Foursquare ventures beyond simple utility. It’s a virtual game in which participants earn badges for checking in at various locations; those that check in most become a locations “mayor.” Everyone you talk to says that Foursquare, is as addictive as Twitter, Facebook or checking your e-mail on a mobile hand set.

Originally launched as an iPhone application Foursquare was seeded by the young early adopter set in larger metropolitan cities like New York and San Francisco, L.A. and Chicago. Because of this the site’s developers were able to leap from a ready-made springboard. Allowing users to post to Twitter and Facebook.

With users’ “check-ins” being posted to the messaging service, Foursquare has been able to gain a foothold in much the same way YouTube was able to build a gigantic lead from videos embedded in sites like MySpace.

The parallels with Twitter are numerous. As tech writer Robert Scoble wrote in September: “If you go back three years, Twitter was being used by the same crowd that is playing with Foursquare today.”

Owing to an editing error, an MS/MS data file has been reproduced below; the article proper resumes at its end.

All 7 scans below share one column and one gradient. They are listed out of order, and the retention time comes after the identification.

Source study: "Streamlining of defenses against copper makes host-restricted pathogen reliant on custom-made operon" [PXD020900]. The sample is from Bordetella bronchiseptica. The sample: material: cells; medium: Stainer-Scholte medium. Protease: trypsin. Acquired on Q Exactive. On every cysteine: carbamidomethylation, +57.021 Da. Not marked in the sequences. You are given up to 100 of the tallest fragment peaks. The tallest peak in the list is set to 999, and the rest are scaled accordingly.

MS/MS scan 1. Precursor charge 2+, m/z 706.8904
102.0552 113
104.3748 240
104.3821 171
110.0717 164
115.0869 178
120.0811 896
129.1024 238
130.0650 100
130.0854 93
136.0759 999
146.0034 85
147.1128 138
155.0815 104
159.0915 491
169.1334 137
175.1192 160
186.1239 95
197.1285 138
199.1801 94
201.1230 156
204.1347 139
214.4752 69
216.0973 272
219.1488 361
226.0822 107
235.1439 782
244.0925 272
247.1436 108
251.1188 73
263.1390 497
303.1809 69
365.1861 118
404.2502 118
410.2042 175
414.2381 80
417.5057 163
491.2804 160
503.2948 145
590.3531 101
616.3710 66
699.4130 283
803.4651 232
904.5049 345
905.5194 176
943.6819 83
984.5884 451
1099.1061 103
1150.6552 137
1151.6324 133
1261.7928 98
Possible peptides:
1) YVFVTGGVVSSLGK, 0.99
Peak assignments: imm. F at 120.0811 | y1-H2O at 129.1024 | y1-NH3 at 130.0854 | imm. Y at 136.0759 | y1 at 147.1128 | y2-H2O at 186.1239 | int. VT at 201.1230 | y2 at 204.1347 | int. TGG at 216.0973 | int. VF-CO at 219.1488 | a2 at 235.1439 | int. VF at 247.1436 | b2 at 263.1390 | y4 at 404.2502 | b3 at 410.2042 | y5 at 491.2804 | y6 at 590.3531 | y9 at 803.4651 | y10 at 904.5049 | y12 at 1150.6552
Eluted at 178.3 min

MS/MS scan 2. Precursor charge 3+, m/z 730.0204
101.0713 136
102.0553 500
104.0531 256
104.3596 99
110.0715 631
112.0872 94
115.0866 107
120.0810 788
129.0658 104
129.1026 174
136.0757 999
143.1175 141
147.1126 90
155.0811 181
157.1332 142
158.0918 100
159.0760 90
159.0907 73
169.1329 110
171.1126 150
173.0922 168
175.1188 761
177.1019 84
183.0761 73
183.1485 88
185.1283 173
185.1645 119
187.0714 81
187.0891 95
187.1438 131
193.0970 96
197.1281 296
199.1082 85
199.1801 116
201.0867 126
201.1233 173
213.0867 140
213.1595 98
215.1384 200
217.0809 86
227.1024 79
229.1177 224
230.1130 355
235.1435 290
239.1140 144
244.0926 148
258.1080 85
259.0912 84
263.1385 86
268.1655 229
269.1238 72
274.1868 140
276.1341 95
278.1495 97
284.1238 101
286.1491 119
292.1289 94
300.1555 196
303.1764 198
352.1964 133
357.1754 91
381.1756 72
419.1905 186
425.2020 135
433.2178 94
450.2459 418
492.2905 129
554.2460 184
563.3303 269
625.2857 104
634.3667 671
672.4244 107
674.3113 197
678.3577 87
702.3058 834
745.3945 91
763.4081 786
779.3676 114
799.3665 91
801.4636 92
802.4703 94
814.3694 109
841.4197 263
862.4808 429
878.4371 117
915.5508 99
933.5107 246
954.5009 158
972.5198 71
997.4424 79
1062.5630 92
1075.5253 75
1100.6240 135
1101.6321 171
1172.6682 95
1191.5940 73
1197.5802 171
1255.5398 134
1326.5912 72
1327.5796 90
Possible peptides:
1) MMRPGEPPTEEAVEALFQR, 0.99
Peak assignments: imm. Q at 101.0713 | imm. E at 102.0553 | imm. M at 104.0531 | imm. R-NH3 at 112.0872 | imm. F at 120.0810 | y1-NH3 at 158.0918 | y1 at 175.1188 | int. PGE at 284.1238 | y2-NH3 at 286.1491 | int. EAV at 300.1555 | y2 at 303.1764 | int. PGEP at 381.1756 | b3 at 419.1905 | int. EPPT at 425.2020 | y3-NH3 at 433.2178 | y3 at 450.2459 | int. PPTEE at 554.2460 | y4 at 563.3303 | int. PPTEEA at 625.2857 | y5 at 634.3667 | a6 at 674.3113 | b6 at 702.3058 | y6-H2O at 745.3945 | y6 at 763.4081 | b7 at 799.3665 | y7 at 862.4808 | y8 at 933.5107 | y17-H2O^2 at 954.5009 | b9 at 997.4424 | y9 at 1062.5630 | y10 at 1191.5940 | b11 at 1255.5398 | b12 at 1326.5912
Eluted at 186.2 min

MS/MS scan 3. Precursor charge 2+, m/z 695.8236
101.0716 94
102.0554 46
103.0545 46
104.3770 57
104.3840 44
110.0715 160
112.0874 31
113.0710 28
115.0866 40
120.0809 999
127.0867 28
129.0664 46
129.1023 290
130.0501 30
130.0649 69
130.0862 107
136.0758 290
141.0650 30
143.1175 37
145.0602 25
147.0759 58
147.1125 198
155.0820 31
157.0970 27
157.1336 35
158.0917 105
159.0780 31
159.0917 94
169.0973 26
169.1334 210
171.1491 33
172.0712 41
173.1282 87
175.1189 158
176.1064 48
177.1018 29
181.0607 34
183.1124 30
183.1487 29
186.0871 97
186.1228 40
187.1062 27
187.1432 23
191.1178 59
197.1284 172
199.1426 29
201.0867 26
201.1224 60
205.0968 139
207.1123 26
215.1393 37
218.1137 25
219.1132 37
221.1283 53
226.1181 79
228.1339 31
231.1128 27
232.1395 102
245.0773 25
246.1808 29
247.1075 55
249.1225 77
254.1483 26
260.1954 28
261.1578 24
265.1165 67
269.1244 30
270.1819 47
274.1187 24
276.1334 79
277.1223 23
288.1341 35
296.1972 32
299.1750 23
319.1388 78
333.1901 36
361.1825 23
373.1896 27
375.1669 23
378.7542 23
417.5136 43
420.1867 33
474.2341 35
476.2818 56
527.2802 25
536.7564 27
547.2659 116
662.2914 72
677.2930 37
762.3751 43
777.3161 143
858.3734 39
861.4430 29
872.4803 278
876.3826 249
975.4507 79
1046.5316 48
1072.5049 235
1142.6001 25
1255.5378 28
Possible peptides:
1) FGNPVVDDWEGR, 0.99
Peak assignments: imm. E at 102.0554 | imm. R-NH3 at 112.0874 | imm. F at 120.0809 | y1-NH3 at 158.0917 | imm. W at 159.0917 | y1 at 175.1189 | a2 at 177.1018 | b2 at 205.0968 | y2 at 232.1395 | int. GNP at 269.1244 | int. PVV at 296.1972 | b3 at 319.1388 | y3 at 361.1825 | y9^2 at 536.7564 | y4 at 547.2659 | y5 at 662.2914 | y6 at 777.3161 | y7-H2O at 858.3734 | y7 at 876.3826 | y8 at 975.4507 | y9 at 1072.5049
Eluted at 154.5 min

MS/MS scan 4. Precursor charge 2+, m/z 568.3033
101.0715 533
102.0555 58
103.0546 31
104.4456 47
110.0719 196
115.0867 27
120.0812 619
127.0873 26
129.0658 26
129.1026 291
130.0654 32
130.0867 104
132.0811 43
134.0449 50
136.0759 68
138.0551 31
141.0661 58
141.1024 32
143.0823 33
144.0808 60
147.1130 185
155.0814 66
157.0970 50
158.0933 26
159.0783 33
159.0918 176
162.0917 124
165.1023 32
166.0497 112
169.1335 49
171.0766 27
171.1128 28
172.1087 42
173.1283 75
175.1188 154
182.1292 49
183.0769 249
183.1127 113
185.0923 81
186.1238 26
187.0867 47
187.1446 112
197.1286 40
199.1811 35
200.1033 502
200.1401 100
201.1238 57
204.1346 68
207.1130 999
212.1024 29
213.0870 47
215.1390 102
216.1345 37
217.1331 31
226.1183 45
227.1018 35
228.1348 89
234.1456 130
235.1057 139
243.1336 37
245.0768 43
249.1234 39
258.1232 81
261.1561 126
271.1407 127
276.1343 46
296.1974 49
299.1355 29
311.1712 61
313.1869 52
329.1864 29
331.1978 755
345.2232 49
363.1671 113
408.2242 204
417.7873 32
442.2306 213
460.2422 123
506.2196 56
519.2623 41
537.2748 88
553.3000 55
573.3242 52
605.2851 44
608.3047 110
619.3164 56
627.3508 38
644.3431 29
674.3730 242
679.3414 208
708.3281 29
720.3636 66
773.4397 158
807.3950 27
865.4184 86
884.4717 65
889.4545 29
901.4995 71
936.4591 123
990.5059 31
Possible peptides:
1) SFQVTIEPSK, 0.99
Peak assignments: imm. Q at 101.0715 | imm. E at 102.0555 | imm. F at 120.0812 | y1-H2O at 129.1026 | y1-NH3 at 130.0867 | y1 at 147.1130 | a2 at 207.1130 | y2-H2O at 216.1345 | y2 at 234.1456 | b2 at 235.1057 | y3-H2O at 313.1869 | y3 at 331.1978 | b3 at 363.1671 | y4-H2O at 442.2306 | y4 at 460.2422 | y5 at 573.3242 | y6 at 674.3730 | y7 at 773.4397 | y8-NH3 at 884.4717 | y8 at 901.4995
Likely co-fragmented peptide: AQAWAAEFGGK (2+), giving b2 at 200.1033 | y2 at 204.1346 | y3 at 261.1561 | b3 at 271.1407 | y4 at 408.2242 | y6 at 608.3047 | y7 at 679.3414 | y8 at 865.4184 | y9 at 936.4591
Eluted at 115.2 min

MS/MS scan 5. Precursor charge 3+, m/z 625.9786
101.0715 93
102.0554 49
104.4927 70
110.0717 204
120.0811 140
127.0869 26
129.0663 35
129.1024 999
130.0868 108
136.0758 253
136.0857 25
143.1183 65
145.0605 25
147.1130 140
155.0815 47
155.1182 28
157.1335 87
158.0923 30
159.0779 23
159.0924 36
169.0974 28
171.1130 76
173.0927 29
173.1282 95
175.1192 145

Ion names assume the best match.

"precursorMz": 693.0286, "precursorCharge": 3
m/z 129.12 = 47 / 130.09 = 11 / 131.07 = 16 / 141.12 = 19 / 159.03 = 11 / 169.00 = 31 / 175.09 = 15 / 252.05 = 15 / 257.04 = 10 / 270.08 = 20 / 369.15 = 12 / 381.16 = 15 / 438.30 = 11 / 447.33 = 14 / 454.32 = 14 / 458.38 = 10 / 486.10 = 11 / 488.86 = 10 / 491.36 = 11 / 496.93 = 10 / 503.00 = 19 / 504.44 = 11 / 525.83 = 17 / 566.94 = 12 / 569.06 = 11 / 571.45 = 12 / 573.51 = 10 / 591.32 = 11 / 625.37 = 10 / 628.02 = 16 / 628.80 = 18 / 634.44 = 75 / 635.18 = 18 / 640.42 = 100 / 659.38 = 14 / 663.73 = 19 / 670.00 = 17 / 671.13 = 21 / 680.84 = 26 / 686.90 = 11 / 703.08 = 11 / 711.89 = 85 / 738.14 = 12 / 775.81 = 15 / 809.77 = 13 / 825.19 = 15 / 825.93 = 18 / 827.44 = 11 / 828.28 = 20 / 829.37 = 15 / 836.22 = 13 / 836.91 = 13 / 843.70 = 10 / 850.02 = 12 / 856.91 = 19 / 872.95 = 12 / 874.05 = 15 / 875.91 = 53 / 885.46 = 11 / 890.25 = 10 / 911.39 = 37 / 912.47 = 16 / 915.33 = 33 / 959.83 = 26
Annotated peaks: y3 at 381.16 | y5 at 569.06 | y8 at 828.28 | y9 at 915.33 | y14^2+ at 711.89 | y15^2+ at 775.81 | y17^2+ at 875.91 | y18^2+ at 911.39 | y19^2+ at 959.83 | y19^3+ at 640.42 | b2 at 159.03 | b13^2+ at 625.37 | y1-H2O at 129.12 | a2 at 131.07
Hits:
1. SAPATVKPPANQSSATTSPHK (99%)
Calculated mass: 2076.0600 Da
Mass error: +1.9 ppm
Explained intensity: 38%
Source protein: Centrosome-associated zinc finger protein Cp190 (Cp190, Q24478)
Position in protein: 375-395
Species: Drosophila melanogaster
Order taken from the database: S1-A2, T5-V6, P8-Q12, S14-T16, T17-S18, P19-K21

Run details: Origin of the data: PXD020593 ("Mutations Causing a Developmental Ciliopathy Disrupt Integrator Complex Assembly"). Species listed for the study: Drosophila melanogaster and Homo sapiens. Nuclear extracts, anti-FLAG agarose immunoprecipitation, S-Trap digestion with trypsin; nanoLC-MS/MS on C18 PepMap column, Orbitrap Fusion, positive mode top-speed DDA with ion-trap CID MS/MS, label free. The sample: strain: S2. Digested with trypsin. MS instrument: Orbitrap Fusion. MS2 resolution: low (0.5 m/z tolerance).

Similarities to Twitter don’t stop there: Twitter first took hold at Austin’s South By Southwest festival in 2009, and has slowly gained momentum thanks to viral marketing produced by members and the Foursquare team.

Foursquare and Twitter also share investors. Union Square Ventures is a backer, while Twitter inventor Jack Dorsey has made an angel investment in Foursquare. Other notable investors in Foursquare include the founders of Digg and Delicious. According to Fred Wilson of Union Square Ventures’ Foursquare’s first round financing was “among the most competitive early round financings I’ve seen in a long time.”

Foursquare’s big move for both developers and, retailers